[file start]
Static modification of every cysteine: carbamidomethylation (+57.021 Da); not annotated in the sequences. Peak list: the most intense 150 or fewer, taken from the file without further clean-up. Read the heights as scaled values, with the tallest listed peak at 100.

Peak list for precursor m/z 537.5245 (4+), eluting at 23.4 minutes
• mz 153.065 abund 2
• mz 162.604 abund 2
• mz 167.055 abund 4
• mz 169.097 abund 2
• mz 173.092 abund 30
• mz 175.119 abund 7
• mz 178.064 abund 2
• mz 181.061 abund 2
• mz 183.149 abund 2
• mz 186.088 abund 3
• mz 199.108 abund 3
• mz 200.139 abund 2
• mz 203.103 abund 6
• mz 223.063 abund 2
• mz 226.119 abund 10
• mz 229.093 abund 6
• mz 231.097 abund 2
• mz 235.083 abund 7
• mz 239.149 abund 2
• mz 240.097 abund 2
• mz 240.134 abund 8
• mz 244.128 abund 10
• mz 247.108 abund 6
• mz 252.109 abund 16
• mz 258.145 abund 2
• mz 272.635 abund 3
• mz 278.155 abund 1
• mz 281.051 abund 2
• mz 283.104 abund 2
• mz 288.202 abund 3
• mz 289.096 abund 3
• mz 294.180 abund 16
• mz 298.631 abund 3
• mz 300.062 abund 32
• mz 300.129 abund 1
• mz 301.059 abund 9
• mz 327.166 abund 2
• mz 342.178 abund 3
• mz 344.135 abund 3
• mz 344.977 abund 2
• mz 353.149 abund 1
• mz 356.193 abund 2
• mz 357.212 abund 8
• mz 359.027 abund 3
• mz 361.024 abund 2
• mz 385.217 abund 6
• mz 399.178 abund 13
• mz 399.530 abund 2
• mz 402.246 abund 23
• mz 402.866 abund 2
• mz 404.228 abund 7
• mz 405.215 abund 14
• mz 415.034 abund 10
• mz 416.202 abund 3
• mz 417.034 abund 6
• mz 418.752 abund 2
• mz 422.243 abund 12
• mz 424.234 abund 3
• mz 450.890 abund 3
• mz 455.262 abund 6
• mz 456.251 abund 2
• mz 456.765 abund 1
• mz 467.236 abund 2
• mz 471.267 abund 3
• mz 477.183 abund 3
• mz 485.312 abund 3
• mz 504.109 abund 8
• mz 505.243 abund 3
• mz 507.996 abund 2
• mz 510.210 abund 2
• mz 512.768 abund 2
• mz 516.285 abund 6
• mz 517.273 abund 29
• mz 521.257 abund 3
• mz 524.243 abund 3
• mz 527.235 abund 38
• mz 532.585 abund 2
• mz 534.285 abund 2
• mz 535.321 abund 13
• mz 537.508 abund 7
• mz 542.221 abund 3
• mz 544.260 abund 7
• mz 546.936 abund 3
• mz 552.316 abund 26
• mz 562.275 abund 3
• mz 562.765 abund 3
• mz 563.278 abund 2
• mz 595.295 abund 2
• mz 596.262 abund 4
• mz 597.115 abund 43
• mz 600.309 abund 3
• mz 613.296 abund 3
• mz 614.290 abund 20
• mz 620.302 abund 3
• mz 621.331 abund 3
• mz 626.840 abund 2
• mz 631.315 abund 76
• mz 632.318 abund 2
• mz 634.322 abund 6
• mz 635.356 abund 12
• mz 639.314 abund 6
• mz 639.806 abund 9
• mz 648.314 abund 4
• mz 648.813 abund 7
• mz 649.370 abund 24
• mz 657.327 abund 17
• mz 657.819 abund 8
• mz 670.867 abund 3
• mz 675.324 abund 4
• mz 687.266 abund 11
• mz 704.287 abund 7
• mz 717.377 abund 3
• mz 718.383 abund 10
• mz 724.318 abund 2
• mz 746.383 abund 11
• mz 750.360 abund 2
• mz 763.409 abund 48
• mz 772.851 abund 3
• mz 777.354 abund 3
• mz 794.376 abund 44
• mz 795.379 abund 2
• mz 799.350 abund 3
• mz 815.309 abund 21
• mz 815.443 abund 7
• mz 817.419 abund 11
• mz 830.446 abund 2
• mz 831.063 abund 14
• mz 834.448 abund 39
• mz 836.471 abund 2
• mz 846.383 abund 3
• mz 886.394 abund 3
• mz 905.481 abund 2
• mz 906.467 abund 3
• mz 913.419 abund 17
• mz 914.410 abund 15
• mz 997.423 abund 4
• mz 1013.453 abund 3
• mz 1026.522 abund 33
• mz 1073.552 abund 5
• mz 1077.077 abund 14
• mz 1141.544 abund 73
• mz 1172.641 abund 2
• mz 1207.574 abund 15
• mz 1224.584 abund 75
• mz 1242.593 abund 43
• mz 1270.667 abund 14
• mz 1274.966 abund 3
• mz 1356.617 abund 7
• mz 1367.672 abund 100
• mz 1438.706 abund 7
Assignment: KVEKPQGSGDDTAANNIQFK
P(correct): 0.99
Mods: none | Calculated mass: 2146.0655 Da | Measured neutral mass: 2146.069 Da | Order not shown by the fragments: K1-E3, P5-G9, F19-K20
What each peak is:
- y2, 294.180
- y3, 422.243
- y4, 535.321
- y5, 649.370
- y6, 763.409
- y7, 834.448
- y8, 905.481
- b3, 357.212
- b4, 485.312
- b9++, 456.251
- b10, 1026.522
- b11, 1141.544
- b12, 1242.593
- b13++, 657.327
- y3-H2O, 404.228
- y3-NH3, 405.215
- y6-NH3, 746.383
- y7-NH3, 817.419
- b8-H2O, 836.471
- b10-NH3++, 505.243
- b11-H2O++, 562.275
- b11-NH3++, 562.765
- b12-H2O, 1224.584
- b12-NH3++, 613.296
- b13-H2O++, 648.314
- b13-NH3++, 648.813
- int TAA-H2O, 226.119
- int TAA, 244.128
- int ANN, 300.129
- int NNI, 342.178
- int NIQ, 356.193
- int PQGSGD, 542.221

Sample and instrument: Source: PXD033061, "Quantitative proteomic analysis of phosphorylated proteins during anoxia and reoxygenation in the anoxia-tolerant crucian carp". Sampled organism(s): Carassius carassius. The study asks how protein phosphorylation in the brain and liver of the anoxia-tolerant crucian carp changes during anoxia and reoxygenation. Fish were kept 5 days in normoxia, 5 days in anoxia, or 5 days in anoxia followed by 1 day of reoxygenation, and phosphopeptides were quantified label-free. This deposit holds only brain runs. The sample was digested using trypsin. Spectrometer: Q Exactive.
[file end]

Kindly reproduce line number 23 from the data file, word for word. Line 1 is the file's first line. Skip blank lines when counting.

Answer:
• mz 240.134 abund 8